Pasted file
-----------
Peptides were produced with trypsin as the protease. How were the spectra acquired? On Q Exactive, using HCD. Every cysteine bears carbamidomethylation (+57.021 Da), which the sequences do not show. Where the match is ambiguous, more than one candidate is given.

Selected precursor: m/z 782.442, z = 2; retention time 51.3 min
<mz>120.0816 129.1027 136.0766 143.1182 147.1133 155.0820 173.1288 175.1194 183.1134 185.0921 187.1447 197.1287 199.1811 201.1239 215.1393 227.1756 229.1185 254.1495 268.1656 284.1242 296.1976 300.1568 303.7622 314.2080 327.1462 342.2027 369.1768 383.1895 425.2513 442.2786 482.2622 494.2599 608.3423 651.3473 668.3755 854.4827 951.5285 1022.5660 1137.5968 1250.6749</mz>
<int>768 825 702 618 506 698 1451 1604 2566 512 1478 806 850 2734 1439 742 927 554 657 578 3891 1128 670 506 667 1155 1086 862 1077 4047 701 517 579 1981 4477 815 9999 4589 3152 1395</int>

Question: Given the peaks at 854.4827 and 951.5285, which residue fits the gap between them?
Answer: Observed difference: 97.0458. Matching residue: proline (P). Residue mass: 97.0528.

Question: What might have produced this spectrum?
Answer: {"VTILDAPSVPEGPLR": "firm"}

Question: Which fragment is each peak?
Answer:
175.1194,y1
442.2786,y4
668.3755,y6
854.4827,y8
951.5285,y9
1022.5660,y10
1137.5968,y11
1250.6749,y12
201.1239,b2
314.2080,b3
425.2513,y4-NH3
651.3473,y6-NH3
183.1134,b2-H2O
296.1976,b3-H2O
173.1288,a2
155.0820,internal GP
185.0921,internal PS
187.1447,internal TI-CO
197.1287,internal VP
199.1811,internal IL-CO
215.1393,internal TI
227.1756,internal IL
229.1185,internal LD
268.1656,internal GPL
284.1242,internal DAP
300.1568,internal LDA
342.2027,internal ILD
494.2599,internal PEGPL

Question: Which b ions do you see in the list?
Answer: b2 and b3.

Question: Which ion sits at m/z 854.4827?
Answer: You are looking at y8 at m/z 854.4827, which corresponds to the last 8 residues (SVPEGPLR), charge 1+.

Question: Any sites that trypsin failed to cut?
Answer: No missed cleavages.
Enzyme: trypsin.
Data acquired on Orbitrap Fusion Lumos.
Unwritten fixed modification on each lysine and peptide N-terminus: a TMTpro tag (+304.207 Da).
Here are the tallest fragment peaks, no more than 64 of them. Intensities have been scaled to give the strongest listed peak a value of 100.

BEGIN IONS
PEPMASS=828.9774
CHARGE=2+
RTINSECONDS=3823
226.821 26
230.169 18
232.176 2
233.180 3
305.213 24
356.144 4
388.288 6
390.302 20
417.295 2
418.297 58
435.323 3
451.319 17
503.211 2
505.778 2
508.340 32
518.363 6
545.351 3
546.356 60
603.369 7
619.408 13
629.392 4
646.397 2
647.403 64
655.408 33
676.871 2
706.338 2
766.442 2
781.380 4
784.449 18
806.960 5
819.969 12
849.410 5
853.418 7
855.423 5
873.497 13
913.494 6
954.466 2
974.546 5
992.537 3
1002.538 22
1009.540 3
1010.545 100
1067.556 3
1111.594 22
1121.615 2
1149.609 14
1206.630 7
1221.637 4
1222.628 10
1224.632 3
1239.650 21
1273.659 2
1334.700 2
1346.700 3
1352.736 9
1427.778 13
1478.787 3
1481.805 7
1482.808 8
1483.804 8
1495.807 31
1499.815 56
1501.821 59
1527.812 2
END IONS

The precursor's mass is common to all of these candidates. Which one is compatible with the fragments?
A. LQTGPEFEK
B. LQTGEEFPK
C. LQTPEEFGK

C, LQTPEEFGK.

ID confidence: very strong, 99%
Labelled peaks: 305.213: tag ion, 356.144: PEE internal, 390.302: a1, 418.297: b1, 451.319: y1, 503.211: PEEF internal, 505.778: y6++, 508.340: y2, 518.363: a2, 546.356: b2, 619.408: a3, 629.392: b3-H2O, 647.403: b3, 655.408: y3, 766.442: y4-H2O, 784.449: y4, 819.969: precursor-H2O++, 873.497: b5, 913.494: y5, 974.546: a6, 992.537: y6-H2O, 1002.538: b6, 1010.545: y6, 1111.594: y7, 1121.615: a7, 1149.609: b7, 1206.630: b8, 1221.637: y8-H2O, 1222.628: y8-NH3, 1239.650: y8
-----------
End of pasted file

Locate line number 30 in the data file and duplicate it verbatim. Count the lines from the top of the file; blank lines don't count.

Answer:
199.1811,internal IL-CO